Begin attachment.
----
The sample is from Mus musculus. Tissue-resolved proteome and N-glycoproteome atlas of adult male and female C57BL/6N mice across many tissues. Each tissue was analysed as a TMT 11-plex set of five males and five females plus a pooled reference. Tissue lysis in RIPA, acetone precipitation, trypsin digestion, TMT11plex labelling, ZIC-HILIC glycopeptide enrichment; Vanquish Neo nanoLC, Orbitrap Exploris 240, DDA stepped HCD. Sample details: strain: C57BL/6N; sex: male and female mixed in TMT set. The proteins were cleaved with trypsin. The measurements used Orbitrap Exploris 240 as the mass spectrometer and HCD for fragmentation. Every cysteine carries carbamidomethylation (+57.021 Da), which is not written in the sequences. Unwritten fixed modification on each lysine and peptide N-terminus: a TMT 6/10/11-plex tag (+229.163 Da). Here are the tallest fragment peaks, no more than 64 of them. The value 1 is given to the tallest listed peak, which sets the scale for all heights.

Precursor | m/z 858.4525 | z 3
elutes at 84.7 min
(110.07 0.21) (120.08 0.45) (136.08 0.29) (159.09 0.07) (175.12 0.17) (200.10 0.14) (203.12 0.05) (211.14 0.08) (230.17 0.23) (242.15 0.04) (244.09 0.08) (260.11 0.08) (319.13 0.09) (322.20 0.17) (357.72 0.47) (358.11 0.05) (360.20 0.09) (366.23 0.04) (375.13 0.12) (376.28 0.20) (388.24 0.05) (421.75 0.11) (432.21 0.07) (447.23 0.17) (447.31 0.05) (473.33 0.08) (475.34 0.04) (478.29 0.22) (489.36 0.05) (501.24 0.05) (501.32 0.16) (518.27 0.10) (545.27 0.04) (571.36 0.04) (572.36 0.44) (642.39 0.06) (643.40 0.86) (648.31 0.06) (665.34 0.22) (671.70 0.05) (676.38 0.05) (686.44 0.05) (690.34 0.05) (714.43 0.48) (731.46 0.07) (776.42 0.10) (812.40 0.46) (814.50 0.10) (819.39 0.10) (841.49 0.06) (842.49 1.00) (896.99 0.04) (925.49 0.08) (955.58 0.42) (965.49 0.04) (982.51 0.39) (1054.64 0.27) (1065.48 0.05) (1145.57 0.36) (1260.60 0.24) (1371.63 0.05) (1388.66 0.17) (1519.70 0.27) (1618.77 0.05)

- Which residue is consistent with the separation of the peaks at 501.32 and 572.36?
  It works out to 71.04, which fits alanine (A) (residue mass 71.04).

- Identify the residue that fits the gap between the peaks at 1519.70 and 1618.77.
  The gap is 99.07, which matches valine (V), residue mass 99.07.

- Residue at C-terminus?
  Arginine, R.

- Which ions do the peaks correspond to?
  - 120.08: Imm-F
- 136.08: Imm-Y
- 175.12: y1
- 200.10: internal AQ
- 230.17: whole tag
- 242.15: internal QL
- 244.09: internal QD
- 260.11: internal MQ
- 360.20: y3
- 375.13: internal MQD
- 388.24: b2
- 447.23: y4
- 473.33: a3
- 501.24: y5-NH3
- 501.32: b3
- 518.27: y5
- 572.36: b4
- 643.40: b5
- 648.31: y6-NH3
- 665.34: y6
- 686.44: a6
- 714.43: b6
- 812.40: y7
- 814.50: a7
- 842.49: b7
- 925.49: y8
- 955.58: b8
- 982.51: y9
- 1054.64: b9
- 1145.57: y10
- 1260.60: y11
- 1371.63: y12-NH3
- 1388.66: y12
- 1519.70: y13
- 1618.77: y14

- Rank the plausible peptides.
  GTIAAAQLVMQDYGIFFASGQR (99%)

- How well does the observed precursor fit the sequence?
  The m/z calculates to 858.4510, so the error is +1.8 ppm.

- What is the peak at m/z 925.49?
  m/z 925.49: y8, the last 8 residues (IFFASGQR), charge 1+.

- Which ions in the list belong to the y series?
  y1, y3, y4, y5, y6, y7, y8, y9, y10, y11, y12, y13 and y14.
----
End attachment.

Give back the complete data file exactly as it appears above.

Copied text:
The sample is from Mus musculus. Tissue-resolved proteome and N-glycoproteome atlas of adult male and female C57BL/6N mice across many tissues. Each tissue was analysed as a TMT 11-plex set of five males and five females plus a pooled reference. Tissue lysis in RIPA, acetone precipitation, trypsin digestion, TMT11plex labelling, ZIC-HILIC glycopeptide enrichment; Vanquish Neo nanoLC, Orbitrap Exploris 240, DDA stepped HCD. Sample details: strain: C57BL/6N; sex: male and female mixed in TMT set. The proteins were cleaved with trypsin. The measurements used Orbitrap Exploris 240 as the mass spectrometer and HCD for fragmentation. Every cysteine carries carbamidomethylation (+57.021 Da), which is not written in the sequences. Unwritten fixed modification on each lysine and peptide N-terminus: a TMT 6/10/11-plex tag (+229.163 Da). Here are the tallest fragment peaks, no more than 64 of them. The value 1 is given to the tallest listed peak, which sets the scale for all heights.

Precursor | m/z 858.4525 | z 3
elutes at 84.7 min
(110.07 0.21) (120.08 0.45) (136.08 0.29) (159.09 0.07) (175.12 0.17) (200.10 0.14) (203.12 0.05) (211.14 0.08) (230.17 0.23) (242.15 0.04) (244.09 0.08) (260.11 0.08) (319.13 0.09) (322.20 0.17) (357.72 0.47) (358.11 0.05) (360.20 0.09) (366.23 0.04) (375.13 0.12) (376.28 0.20) (388.24 0.05) (421.75 0.11) (432.21 0.07) (447.23 0.17) (447.31 0.05) (473.33 0.08) (475.34 0.04) (478.29 0.22) (489.36 0.05) (501.24 0.05) (501.32 0.16) (518.27 0.10) (545.27 0.04) (571.36 0.04) (572.36 0.44) (642.39 0.06) (643.40 0.86) (648.31 0.06) (665.34 0.22) (671.70 0.05) (676.38 0.05) (686.44 0.05) (690.34 0.05) (714.43 0.48) (731.46 0.07) (776.42 0.10) (812.40 0.46) (814.50 0.10) (819.39 0.10) (841.49 0.06) (842.49 1.00) (896.99 0.04) (925.49 0.08) (955.58 0.42) (965.49 0.04) (982.51 0.39) (1054.64 0.27) (1065.48 0.05) (1145.57 0.36) (1260.60 0.24) (1371.63 0.05) (1388.66 0.17) (1519.70 0.27) (1618.77 0.05)

- Which residue is consistent with the separation of the peaks at 501.32 and 572.36?
  It works out to 71.04, which fits alanine (A) (residue mass 71.04).

- Identify the residue that fits the gap between the peaks at 1519.70 and 1618.77.
  The gap is 99.07, which matches valine (V), residue mass 99.07.

- Residue at C-terminus?
  Arginine, R.

- Which ions do the peaks correspond to?
  - 120.08: Imm-F
- 136.08: Imm-Y
- 175.12: y1
- 200.10: internal AQ
- 230.17: whole tag
- 242.15: internal QL
- 244.09: internal QD
- 260.11: internal MQ
- 360.20: y3
- 375.13: internal MQD
- 388.24: b2
- 447.23: y4
- 473.33: a3
- 501.24: y5-NH3
- 501.32: b3
- 518.27: y5
- 572.36: b4
- 643.40: b5
- 648.31: y6-NH3
- 665.34: y6
- 686.44: a6
- 714.43: b6
- 812.40: y7
- 814.50: a7
- 842.49: b7
- 925.49: y8
- 955.58: b8
- 982.51: y9
- 1054.64: b9
- 1145.57: y10
- 1260.60: y11
- 1371.63: y12-NH3
- 1388.66: y12
- 1519.70: y13
- 1618.77: y14

- Rank the plausible peptides.
  GTIAAAQLVMQDYGIFFASGQR (99%)

- How well does the observed precursor fit the sequence?
  The m/z calculates to 858.4510, so the error is +1.8 ppm.

- What is the peak at m/z 925.49?
  m/z 925.49: y8, the last 8 residues (IFFASGQR), charge 1+.

- Which ions in the list belong to the y series?
  y1, y3, y4, y5, y6, y7, y8, y9, y10, y11, y12, y13 and y14.